At Large

Civil War By Any Other Name

The bloodletting south of the U.S. border is much more than just another battle among rival drug traffickers.

By 2.5.10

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There it is in plain sight -- a full-scale civil war in Mexico that continues to be downplayed by Washington as just another battle among rival drug traffickers. Treated by the State Department and Homeland Security as simply a domestic criminal problem across the border, this no-holds-barred insurgency threatens the existence of all phases of legal governance in a large portion of the United States' southern neighbor.

The importance of stability in Mexico for the U.S. easily can be seen in the crucial fact that Mexico is the source of close to one million barrels per day of oil imported into the United States -- third only behind Canada and Saudi Arabia.

There is no higher level of terrorism worldwide than that which exists today in Mexico. A conscious effort is in process by the drug cartels to take over the physical areas of northern and portions of central Mexico, replacing existing governmental forms with their own deadly justice. This organized criminal contest now has grown to constitute a form of civil war that isn't much different in effect from what is taking place in the Caucasus, Congo, southern Philippines or even Afghanistan.

How many people have to be killed before the White House will accept the fact that a full scale insurgency exists within this strategically vital country to the south of the U.S. In 2009, the Associated Press estimated drug battle deaths added up to more than 6,500. Just in the key manufacturing city of Ciudad Juarez across the Rio Grande from El Paso, Texas, local officials have reported that approximately 2,600 people died last year in the fighting. In the past three years Mexican official figures conservatively set deaths occurring in this conflict on all sides as nearing 15,000.

What began as turf wars among the six major drug cartels has escalated into a major conflict between governmental forces (police and military) and the several equally well-armed organizations of the narcotics monopolies. And here is where further complications are added, for it repeatedly has been reported that uniformed soldiers have been active as drug cartel enforcers. Other press reports indicate battles between the local police and soldiers for control of given smuggling routes. The stories of cartel, police and military interaction run the gamut from business-like to bizarre.

Law enforcement sources in the four American border states of Texas, New Mexico, Arizona, and California are unanimous in their intelligence concerning the character of the war itself. All agree that the brutality of the fighting where few are left wounded is matched by the bestiality of the drug cartels' methods of interrogation and revenge. Beheadings and body mutilation are now the norm. When a federal police officer was exposed by name after he was killed during a raid, his entire family -- wife, children, and parents -- was assassinated as a lesson to other federales.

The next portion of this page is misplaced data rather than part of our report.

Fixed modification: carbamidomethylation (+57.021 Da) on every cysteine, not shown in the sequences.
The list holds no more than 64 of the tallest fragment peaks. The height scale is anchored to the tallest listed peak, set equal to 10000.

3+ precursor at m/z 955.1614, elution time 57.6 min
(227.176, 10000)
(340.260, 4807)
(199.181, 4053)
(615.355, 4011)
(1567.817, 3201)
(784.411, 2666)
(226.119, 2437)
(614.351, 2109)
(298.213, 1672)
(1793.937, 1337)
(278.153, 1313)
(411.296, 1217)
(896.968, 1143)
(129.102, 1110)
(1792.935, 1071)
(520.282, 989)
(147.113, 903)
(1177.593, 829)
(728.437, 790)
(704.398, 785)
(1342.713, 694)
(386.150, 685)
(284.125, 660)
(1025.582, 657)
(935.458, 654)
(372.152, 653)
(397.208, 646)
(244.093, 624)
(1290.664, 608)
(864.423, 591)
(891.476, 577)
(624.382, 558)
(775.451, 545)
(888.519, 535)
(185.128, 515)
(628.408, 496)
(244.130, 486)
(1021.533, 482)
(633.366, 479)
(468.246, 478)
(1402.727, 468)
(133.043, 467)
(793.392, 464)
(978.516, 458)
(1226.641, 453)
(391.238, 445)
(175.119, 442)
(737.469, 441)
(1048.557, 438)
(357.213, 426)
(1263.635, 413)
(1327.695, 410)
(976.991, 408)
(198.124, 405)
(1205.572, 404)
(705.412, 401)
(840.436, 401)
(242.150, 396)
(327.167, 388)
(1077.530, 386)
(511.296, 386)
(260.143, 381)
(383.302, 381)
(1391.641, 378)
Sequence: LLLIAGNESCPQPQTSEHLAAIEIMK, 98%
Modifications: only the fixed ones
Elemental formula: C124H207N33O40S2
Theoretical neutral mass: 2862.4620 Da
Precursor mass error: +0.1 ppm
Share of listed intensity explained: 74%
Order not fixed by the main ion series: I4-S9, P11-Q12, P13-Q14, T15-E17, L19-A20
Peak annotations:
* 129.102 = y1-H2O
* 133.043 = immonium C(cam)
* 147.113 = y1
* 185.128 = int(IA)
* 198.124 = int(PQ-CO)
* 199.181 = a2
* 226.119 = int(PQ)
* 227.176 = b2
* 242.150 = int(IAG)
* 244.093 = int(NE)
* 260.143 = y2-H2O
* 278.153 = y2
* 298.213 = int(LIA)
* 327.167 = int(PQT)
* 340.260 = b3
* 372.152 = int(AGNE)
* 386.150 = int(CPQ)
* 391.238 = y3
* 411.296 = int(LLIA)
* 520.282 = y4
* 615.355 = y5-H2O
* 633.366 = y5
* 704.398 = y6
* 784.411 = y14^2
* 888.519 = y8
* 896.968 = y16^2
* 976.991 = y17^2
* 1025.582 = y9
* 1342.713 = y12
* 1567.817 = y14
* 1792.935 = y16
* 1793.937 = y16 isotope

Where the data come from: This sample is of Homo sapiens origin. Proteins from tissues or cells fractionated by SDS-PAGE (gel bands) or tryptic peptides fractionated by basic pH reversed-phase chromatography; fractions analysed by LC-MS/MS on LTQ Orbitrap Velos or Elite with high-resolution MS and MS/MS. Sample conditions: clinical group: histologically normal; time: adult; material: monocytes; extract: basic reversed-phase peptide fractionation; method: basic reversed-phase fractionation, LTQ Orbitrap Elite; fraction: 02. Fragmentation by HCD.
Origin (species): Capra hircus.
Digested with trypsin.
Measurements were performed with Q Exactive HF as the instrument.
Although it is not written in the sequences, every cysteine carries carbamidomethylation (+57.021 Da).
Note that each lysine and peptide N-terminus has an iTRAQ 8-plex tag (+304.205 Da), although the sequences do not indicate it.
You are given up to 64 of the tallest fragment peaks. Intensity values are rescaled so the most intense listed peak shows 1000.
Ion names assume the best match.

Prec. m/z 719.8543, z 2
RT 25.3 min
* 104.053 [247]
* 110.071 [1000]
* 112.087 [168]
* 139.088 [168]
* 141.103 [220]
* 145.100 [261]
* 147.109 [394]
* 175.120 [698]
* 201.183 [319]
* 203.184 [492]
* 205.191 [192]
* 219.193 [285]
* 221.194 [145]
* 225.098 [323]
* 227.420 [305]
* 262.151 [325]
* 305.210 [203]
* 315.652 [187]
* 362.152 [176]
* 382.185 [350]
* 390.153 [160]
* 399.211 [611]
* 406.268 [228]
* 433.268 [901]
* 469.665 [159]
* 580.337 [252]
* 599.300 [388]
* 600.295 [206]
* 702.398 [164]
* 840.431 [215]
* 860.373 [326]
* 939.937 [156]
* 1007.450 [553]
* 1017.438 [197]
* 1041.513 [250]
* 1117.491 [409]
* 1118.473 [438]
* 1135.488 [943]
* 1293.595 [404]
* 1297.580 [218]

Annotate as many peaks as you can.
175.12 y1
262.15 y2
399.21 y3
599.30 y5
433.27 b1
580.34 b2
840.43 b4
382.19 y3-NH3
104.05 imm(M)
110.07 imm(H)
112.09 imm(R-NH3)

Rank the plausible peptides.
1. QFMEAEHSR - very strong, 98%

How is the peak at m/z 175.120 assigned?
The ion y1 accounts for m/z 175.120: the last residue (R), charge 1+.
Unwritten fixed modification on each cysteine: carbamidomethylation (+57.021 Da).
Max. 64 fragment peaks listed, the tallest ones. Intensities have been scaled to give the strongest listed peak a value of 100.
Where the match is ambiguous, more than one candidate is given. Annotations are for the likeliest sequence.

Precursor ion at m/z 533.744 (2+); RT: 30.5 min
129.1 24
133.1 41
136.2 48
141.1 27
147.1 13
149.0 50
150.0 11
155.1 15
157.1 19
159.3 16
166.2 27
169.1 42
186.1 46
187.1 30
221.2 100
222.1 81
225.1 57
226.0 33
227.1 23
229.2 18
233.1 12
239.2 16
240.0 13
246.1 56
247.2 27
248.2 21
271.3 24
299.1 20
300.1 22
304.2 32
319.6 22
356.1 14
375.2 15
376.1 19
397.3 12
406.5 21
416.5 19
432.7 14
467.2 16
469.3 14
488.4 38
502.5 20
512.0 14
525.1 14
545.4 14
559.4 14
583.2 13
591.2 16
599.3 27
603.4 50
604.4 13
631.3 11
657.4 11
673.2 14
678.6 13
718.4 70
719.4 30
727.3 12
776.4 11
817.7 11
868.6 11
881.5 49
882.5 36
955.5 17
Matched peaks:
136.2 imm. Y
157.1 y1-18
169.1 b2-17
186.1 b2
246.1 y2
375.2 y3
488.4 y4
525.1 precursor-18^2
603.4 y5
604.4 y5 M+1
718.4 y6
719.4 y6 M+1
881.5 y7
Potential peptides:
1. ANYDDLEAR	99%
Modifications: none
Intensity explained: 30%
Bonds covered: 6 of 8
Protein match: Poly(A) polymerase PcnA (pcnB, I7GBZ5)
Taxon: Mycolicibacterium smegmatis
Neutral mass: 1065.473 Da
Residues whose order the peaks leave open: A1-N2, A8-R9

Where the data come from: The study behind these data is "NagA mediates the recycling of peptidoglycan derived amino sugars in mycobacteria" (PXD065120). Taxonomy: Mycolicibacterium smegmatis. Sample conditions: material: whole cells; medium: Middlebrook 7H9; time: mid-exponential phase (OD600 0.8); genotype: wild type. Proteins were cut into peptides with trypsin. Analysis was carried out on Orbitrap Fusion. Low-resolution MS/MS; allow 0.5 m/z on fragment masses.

President Felipe Calderon has decided that the local police forces cannot be trusted and that their collaboration with the drug cartels can be stopped only by their removal. His announced aim is to replace all the local police with state police, who are presumably less vulnerable to cartel blandishments and coercion. This means creating 32 major police instruments (31 states and Mexico City) to carry on the current jurisdiction of 2,022 municipal entities and their 160,907 town and city cops.

The physical and legal challenge of this strategy requires a congressional mandate and subsequent hiring and training program of enormous size. It is planned, however, that the better educated of the metro forces will be converted into state police. As 68% of Mexico's municipal police force has only a ninth grade education (according to the Mexican Office of Public Safety), this will be quite a job indeed.

Calderon's objective is eventually to remove the Mexican Army from its internal policing role, which now reportedly occupies 45,000 soldiers out of a total army force structure of 230,000. The problem with such a plan is that the current security cooperation agreement between the United States and Mexico that includes funding of $1.4 billion over several years is heavily oriented to having the Mexican military assume a continuing role in combating drug trafficking.

A new and expensive assistance mechanism between the two countries will have to be created to provide the financial and technical aid the central government in Mexico City needs. Meanwhile, in addition to the 450,000 people estimated by official American sources to be employed directly by the drug cartels in cultivation, processing, and smuggling, there may be multiples of that number indirectly involved. The entire illegal business revenue has been reckoned in the region of $25 billion.

As long as this self-funding mechanism continues, so will Mexico's countrywide war against itself. How long will the United States accept the dangers of having a criminally contested state on its border? 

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About the Author
George H. Wittman writes a weekly column on international affairs for The American Spectator online. He was the founding chairman of the National Institute for Public Policy.